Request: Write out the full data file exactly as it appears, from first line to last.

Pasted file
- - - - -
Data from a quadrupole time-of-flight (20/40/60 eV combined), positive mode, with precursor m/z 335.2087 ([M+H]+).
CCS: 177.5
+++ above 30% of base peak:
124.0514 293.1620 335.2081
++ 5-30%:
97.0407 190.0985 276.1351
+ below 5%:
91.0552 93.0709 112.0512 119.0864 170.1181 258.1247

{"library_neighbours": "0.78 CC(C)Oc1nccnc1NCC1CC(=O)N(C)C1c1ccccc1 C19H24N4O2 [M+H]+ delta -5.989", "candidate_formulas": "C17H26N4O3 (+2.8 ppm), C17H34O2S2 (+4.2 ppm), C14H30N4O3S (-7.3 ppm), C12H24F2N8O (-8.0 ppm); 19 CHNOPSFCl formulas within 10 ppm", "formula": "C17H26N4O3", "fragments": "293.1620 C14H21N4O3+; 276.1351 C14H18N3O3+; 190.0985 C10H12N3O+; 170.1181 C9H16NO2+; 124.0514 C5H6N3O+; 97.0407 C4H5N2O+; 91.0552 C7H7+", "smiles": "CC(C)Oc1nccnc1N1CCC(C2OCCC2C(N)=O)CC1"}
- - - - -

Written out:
Data from a quadrupole time-of-flight (20/40/60 eV combined), positive mode, with precursor m/z 335.2087 ([M+H]+).
CCS: 177.5
+++ above 30% of base peak:
124.0514 293.1620 335.2081
++ 5-30%:
97.0407 190.0985 276.1351
+ below 5%:
91.0552 93.0709 112.0512 119.0864 170.1181 258.1247

{"library_neighbours": "0.78 CC(C)Oc1nccnc1NCC1CC(=O)N(C)C1c1ccccc1 C19H24N4O2 [M+H]+ delta -5.989", "candidate_formulas": "C17H26N4O3 (+2.8 ppm), C17H34O2S2 (+4.2 ppm), C14H30N4O3S (-7.3 ppm), C12H24F2N8O (-8.0 ppm); 19 CHNOPSFCl formulas within 10 ppm", "formula": "C17H26N4O3", "fragments": "293.1620 C14H21N4O3+; 276.1351 C14H18N3O3+; 190.0985 C10H12N3O+; 170.1181 C9H16NO2+; 124.0514 C5H6N3O+; 97.0407 C4H5N2O+; 91.0552 C7H7+", "smiles": "CC(C)Oc1nccnc1N1CCC(C2OCCC2C(N)=O)CC1"}